Tingling Legs: Do I Have Restless Leg Syndrome?

Tingling Legs: Do I Have Restless Leg Syndrome?

Needing to rest and being unable to is particularly uncomfortable. Poor sleep is associated with numerous health issues, besides the discomfort a lack of high-quality rest causes. One reason some people can’t get an adequate amount of sleep is restless leg syndrome (RLS). 

At PMC Foot and Ankle Clinic, Dr. Eric Blanson and his staff help patients who have restless leg syndrome, which is called Willis-Ekbom disease in medical terms, get the rest they so desperately need. We can also address the symptoms that make it nearly impossible for you not to move your legs. 

Many patients find it difficult to describe the sensations they feel in their legs when they are tired and ready to rest. Some say that they feel a tingling or a twitching feeling. The bottom line is that when you have RLS, you feel that you must move your legs, even though doing so only provides temporary relief. 

The cause of restless leg syndrome

Scientists and doctors don’t know why some people get restless leg syndrome. Genetics plays a role as most people who develop RLS before the age of 40 probably have close relatives with the condition. 

There’s also some evidence that seems to suggest RLS is related to an imbalance in dopamine. Dopamine is a brain chemical that plays a role in controlling muscle movement. 

We don’t have a diagnostic test or procedure for RLS. Instead, Dr. Blanson uses five criteria to make a diagnosis. Those criteria include: 

Treatments for restless leg syndrome

We have several different strategies and options when it comes to treating restless leg syndrome. You may find relief through certain lifestyle changes, or medication could be the answer for you. Finding the right treatment approach may take some trial and error since you’re a unique individual.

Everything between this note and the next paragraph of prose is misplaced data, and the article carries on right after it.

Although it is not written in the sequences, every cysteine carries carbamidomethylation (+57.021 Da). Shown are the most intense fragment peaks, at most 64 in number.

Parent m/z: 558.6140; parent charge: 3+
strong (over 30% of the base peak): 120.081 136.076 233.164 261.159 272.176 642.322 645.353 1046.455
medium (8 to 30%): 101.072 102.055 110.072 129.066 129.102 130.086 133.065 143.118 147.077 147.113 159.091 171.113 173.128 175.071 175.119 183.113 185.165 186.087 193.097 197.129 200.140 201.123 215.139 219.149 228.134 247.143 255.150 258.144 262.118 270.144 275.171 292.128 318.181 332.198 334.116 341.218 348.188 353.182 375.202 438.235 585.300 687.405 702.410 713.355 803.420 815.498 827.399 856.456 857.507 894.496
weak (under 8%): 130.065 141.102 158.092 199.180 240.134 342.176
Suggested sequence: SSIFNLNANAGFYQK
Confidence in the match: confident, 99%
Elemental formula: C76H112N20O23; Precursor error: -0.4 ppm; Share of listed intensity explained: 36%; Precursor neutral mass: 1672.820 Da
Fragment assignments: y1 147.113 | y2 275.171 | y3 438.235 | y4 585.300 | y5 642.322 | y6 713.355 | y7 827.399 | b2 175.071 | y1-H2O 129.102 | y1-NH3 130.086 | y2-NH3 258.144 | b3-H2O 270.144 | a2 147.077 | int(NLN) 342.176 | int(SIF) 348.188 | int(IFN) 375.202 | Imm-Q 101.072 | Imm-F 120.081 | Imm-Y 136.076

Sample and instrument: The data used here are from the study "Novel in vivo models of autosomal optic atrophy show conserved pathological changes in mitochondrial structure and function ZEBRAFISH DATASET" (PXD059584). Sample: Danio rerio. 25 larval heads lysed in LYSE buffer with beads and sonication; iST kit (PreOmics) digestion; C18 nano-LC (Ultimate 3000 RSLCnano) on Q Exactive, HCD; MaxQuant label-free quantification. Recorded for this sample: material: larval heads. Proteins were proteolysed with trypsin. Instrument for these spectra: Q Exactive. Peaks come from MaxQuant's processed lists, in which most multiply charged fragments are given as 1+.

Some people find that avoiding alcohol and tobacco use is helpful. Maintaining a regular sleep schedule, building an exercise routine, getting leg massages, and taking warm baths are other lifestyle changes that may be useful for you. If you have low iron levels, a supplement may help. 

For some people, lifestyle changes aren’t enough. Prescription medications may be a better treatment approach or a combination of medication and lifestyle changes. Medications that increase the amount of dopamine in your brain or drugs that affect calcium channels may be helpful. 

Medications that are sometimes prescribed for RLS that have significant drawbacks include opioids and benzodiazepines. Opioids may help with some symptoms, but they have a risk of addiction, and benzodiazepines may help you sleep but could also cause daytime drowsiness. 

You may conclude that no treatment is the best approach for you. If the condition doesn’t interfere with your sleep and is primarily an annoying or occasional problem, you may not need to do anything, or at least not yet. RLS tends to worsen with age, so you may eventually need to consider treatment. 

If you're experiencing discomfort that could be RLS, schedule an appointment with Dr. Blanson at PMC Foot and Ankle Clinic today. 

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